A multinational regional maritime surveillance operation illegal, unreported and unregulated (IUU) fishing on the high seas in the south Pacific Ocean, has concluded.
An annual fisheries operation involving Quadrilateral Defence Coordination Group, Operation Nasse seeks to monitor fishing vessels operating in the high seas in conformance with international rules set by the Western and Central Pacific Fisheries Commission (WCPFC).
During the operation 146 vessel contacts were made in the area of operation. In place of physical vessel inspections, 22 vessels were subject to radio interrogation that included questions relating to implementation of by-catch mitigation measures, transhipment activities, presence of observers and duration of their trips. All vessels were registered to fish in the WCPFC Convention area.
Co-ordinated by the New Zealand Ministry for Primary Industries, Operation Nasse 2020 was supported by sea and air assets provided by participating countries as well as analysts working remotely from the Australian Fisheries Management Authority (AFMA), Maritime Border Command, French Armed Forces, New Caledonia, United States Coast Guard (USCG), and the Pacific Islands Forum Fisheries Agency (FFA).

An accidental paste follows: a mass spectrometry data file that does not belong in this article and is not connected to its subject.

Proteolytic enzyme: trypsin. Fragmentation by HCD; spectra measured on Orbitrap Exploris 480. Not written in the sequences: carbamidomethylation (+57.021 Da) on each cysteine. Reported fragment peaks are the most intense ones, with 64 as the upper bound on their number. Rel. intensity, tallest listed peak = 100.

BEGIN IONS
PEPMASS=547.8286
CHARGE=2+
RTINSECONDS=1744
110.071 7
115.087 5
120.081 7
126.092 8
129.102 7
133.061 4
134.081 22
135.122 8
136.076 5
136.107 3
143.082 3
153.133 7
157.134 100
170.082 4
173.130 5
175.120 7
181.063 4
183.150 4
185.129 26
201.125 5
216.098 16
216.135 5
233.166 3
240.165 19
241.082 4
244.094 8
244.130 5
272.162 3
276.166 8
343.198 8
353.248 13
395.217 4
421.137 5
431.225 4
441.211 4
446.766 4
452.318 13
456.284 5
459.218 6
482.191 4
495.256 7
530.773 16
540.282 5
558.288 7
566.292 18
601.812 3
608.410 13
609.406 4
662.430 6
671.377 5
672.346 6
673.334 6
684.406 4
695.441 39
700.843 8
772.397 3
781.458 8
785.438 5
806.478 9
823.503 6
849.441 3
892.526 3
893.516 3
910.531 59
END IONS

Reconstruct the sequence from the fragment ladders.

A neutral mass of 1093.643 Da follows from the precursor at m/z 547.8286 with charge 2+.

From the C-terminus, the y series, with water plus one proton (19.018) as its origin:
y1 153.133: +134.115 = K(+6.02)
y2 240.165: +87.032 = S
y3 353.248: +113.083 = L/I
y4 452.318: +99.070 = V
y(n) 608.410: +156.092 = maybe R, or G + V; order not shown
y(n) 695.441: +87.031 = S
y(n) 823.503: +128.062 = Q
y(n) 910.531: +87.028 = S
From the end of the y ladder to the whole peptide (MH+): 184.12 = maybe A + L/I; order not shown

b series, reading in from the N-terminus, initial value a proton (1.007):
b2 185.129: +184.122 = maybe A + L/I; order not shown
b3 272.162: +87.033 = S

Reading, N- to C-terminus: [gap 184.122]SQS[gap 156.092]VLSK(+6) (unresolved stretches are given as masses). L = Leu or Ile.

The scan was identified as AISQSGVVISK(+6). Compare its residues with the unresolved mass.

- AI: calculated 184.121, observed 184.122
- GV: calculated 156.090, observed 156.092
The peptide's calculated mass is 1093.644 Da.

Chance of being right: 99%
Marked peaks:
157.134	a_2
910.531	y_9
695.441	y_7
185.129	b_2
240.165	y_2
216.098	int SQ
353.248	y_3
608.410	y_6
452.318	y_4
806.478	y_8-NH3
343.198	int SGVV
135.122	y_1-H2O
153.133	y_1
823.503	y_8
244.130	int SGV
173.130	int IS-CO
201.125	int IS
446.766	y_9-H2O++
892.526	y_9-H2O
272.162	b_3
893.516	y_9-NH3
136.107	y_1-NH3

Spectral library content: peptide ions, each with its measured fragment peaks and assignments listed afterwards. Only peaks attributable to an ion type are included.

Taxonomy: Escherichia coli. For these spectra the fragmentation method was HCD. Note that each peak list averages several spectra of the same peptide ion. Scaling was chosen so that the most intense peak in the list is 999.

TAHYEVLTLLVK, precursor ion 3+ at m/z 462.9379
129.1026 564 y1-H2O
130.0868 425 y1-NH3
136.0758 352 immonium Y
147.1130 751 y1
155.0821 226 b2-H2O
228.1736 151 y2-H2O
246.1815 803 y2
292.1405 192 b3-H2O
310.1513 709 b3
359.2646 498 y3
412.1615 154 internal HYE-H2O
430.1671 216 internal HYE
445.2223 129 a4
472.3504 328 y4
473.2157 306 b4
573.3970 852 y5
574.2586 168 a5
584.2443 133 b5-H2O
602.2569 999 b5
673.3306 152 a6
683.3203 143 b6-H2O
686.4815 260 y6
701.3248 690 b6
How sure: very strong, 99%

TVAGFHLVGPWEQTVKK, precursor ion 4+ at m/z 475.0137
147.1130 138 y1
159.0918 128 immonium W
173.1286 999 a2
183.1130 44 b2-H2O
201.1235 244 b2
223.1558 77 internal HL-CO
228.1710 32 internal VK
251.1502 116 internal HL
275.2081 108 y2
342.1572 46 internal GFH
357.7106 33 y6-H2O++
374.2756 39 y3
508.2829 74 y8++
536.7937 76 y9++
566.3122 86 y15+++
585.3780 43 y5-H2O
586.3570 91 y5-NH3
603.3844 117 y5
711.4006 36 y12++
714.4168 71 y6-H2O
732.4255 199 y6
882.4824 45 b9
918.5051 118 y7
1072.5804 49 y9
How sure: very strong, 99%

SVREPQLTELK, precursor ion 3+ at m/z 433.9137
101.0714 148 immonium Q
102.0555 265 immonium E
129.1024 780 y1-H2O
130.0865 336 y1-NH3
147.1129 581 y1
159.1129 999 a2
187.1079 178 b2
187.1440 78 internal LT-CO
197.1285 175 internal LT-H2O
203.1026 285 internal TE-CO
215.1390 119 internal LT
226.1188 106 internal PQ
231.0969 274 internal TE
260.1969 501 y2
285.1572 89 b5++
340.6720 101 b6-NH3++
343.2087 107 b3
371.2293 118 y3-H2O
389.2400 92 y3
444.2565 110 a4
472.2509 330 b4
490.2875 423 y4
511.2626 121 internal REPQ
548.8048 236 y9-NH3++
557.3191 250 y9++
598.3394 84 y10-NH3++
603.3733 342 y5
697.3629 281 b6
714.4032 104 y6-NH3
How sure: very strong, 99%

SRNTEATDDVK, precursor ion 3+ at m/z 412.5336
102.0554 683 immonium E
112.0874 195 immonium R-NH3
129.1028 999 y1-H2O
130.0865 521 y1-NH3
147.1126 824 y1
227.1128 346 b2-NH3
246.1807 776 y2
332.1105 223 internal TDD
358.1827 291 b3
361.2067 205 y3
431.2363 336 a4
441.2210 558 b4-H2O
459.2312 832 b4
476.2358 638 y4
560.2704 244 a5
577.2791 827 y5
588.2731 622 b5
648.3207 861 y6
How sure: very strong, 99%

AFMA’s General Manager of Operations Peter Venslovas said that although COVID-19 presented some obstacles, the strong partnerships that exist between the countries involved ensured Operation Nasse was a success.
“This operation relied heavily on information sharing and demonstrated that working collaboratively with our regional partners is key to an effective Monitoring, Control and Surveillance program,” he said.
“Aerial surveillance enabled our officers to monitor an area of nearly 100,000 square nautical miles, working in concert with surface support by the French Navy Patrol vessel La Glorieuse, the NZ Offshore Patrol Vessel HMNZS Otago and the US Coast Guard Cutter Kimball”.
Aerial surveillance by Australian Maritime Border Command, a multi-agency taskforce within the Australian Border Force, Dash 8s based at Coffs Harbour and the Sunshine Coast covered the high seas adjacent to the Australian Exclusive Economic Zone (EEZ) around Lord Howe Island and Norfolk Island. Other air assets included RNZAF P3K Orion based in Auckland, French Gardian from Noumea and USCG C-130 aircraft flying from Fiji.
Fishing vessel and fleet profiling, conducted by Australian analysts, assisted the air and sea surveillance assets in prioritising monitoring and surveillance activities to areas where independent monitoring was low.